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How the New Zealand mosque shooting was designed to go viral

The terrorist attack was inextricably tied to Facebook, Twitter and YouTube.

Aucklanders Gather At Al-Madinah School To Remember Victims Of Christchurch Mosque Attack

Mourners gathered in Auckland, New Zealand. 

Getty Images

The tragic shooting spree in New Zealand has exposed yet again social media's difficulty policing itself.

A shooter in Christchurch killed 50 people at two mosques last Friday in a livestreamed attack that was designed to exploit how we share on the internet. In the hours after the attack, Facebook, Google and Twitter found themselves overwhelmed with trying to stop the spread of the footage online. New copies of the video, which are still fairly easy to find on the web, went up as quickly as the social media platforms pulled them down.

The spread of the mosque attack video brings new scrutiny to big tech's inability to take down the graphic content that flows through its products. Leaders from around the world are calling on the companies to do better.

The new criticism comes as lawmakers and the public begin reconsidering the scale and influence of Silicon Valley companies. For the past two years, large tech companies have been called to task for the unintended consequences of their platforms, which range from the rise of misinformation to the prevalence of data misuse.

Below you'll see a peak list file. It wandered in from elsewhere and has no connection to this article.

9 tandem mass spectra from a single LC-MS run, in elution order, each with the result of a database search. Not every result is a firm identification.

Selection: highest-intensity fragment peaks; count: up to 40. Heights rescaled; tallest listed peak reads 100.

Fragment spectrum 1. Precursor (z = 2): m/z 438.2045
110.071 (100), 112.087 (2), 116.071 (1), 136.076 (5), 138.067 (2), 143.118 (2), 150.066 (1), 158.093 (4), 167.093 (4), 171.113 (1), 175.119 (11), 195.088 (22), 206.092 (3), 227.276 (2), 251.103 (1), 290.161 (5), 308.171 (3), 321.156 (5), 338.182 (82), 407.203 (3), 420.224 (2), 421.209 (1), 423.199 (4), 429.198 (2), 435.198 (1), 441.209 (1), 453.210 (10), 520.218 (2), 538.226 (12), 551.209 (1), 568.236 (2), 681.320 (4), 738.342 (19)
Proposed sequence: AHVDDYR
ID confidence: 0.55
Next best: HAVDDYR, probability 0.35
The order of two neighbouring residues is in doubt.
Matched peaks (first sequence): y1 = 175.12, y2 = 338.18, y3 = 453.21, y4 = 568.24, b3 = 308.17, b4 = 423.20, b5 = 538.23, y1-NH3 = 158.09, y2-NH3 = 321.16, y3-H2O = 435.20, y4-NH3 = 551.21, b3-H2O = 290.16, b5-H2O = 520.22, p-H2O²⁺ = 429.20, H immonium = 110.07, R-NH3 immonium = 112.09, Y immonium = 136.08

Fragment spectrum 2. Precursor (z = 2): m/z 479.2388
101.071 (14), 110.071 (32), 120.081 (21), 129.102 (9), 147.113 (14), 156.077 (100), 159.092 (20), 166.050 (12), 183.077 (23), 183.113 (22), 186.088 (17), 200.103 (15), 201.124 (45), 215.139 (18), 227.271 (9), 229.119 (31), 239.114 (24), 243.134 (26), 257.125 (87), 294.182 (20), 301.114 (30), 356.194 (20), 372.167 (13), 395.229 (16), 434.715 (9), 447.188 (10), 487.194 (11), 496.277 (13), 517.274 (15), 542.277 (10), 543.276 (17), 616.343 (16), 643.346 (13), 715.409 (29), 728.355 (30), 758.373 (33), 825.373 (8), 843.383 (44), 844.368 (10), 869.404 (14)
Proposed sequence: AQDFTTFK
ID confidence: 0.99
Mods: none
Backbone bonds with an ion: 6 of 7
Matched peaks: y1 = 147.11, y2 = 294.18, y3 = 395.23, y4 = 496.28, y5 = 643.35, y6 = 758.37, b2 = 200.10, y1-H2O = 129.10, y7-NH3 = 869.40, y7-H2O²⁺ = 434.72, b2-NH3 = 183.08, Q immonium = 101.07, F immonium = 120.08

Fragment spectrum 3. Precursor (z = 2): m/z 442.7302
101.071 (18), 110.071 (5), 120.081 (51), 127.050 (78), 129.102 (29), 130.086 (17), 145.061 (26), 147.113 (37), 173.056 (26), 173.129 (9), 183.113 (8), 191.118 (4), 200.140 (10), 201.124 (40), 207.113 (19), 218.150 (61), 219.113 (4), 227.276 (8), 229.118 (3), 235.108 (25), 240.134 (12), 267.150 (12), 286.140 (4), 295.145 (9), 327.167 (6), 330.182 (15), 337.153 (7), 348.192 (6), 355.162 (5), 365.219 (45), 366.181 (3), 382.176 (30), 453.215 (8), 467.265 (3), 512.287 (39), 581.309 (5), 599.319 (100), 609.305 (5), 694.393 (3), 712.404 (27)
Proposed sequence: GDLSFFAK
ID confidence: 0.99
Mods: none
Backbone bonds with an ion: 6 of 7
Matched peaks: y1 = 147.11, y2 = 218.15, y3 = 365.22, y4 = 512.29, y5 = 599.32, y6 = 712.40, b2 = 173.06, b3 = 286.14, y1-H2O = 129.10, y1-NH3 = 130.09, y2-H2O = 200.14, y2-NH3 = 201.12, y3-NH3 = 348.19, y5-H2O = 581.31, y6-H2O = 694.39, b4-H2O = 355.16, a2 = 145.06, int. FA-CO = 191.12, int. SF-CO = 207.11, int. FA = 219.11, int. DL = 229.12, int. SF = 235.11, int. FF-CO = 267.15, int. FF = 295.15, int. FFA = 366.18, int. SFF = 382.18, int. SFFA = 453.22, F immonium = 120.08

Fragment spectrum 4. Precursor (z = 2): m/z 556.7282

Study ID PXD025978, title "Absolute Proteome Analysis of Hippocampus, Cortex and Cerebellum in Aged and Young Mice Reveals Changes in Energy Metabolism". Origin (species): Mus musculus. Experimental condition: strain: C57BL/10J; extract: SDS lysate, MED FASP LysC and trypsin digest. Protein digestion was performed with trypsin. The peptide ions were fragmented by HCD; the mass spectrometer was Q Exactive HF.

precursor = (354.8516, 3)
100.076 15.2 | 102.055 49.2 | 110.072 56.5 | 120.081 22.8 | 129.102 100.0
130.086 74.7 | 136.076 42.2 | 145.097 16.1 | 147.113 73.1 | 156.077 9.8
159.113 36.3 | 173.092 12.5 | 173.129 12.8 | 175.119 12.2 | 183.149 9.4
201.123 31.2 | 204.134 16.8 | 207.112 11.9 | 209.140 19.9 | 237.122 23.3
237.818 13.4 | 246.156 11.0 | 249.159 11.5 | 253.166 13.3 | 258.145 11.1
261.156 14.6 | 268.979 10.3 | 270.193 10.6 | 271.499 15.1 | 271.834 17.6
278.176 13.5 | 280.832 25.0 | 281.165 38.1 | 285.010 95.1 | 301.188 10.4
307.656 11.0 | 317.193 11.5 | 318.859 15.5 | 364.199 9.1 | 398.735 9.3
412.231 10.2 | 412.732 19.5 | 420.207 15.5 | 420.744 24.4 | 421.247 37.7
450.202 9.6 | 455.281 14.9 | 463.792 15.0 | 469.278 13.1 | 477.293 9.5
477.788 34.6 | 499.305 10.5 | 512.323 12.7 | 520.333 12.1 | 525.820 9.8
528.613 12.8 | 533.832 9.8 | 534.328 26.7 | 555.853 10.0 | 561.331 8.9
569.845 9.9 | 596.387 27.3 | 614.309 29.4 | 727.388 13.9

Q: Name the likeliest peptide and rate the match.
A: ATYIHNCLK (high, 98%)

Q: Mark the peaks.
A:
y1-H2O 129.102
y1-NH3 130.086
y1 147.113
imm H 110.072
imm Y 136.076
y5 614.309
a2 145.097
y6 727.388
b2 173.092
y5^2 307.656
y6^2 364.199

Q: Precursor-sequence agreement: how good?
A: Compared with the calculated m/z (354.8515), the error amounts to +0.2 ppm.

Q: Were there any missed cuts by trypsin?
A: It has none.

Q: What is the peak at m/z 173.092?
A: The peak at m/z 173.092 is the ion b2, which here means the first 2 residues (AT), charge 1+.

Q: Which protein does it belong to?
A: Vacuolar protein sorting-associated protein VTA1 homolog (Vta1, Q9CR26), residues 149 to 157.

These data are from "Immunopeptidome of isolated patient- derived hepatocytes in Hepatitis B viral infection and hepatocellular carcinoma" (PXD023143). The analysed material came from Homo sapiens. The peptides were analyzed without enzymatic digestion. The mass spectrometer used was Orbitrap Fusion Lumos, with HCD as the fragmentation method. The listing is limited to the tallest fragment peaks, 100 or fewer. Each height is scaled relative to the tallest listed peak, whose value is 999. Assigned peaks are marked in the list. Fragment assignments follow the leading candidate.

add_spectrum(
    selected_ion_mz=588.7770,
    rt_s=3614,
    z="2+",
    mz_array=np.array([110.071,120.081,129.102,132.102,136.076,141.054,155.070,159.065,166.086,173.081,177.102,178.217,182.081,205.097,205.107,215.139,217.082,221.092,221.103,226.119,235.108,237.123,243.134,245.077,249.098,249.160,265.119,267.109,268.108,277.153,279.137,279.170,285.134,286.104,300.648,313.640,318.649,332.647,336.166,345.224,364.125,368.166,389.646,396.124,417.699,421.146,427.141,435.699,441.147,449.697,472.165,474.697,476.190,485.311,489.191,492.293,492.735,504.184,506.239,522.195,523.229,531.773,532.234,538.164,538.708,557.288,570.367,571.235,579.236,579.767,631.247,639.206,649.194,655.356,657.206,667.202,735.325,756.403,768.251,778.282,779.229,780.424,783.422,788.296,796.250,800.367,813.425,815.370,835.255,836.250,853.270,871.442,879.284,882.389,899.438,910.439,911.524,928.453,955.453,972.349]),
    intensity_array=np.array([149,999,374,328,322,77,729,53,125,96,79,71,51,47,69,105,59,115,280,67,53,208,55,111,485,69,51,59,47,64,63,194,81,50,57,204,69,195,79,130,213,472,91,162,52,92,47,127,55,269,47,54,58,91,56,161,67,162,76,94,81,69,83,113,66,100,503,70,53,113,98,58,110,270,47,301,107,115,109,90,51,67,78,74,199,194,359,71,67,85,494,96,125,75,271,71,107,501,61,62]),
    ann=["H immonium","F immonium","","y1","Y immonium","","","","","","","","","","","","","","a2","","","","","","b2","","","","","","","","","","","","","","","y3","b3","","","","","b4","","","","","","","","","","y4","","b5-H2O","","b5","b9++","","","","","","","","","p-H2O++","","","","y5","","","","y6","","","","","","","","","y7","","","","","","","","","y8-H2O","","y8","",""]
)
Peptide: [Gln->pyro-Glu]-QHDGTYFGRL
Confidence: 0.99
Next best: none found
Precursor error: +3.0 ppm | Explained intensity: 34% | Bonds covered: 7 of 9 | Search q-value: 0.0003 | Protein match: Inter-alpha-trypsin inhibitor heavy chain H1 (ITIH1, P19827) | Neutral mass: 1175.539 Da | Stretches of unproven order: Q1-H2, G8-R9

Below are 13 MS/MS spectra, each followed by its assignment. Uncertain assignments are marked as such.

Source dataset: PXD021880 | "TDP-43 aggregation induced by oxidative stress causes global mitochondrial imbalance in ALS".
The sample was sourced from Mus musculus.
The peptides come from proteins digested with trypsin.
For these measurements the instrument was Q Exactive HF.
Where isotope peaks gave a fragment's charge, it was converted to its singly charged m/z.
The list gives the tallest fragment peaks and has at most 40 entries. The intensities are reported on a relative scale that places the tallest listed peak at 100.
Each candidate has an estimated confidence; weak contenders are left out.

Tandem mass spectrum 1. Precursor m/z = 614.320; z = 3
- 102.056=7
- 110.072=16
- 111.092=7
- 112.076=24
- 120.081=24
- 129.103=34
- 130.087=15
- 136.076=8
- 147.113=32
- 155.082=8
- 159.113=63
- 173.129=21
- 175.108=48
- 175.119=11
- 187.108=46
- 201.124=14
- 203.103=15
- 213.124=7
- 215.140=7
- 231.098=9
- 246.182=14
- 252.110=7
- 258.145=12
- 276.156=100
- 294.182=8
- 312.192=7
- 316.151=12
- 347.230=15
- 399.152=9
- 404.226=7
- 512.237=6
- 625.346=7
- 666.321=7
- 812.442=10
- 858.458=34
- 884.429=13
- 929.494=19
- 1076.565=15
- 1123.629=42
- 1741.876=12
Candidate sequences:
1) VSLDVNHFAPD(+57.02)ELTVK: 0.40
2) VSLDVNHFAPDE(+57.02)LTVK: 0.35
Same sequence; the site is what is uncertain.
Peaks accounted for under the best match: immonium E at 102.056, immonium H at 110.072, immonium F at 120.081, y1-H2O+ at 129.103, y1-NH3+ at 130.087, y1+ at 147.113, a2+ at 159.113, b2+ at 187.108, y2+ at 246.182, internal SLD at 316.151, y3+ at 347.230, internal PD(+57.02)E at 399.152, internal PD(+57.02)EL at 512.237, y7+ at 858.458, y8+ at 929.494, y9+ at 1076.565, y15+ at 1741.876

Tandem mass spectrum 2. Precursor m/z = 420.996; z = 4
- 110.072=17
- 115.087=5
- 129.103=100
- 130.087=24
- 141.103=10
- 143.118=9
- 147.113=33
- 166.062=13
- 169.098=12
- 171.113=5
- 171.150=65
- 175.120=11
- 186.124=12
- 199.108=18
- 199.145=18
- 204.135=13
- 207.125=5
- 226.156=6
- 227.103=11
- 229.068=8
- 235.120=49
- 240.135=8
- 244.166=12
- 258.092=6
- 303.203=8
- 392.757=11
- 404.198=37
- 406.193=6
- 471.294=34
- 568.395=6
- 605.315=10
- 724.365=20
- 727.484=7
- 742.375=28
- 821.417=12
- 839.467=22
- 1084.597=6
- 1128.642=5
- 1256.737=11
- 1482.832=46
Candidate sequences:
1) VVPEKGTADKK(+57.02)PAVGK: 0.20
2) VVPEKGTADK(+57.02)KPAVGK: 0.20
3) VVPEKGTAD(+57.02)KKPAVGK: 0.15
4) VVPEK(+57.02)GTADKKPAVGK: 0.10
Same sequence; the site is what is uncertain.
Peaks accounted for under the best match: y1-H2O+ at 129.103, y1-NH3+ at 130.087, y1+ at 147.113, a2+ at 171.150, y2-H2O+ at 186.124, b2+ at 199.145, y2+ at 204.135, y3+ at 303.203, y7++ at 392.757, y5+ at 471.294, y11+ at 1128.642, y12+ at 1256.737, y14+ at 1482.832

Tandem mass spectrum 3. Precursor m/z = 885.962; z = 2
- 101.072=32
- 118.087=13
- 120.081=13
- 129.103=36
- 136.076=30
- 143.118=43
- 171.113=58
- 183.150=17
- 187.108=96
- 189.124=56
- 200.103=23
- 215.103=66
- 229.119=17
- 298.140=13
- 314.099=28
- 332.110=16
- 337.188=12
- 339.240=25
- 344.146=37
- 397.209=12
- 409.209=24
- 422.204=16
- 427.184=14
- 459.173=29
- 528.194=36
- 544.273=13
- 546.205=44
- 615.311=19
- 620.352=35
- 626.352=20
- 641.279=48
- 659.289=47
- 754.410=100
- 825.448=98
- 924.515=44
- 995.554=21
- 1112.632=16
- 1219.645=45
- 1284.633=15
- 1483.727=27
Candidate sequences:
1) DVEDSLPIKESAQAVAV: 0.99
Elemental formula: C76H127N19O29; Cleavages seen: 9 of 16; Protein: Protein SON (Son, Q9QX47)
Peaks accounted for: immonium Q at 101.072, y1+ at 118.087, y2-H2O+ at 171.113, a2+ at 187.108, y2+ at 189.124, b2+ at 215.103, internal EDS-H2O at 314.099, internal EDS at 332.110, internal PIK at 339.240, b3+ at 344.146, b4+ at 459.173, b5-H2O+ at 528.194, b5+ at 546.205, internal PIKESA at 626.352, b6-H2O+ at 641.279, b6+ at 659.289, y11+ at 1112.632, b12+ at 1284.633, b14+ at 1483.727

How did this video get out on the web?

Last week a gunman opened fire at first one, then another, mosque in Christchurch, New Zealand, while worshippers were gathered for Friday prayers. The gunman wore a camera on his military-style helmet, streaming video of the massacre over Facebook Live as he stalked victims.

The massacre, which New Zealand Prime Minister Jacinda Ardern called a "terrorist attack," claimed 50 lives. An Australian suspect, Brenton Harrison Tarrant, emailed the prime minister a manifesto outlining his beliefs just minutes before the rampage began. He has been charged with murder.

Days before the shooting, the suspect also posted photos of what appear to be the weapons he planned to use in the attack to a now-suspended Twitter account. He also posted links to his manifesto.

What makes this different from other mass shootings?

Sadly, videos of mass shootings have become commonplace and are regularly captured on smartphones. The Christchurch killings, however, may mark the first time an attack was born of the internet era. As YouTube Chief Product Officer Neal Mohan told The Washington Post, "This was a tragedy that was almost designed for the purpose of going viral."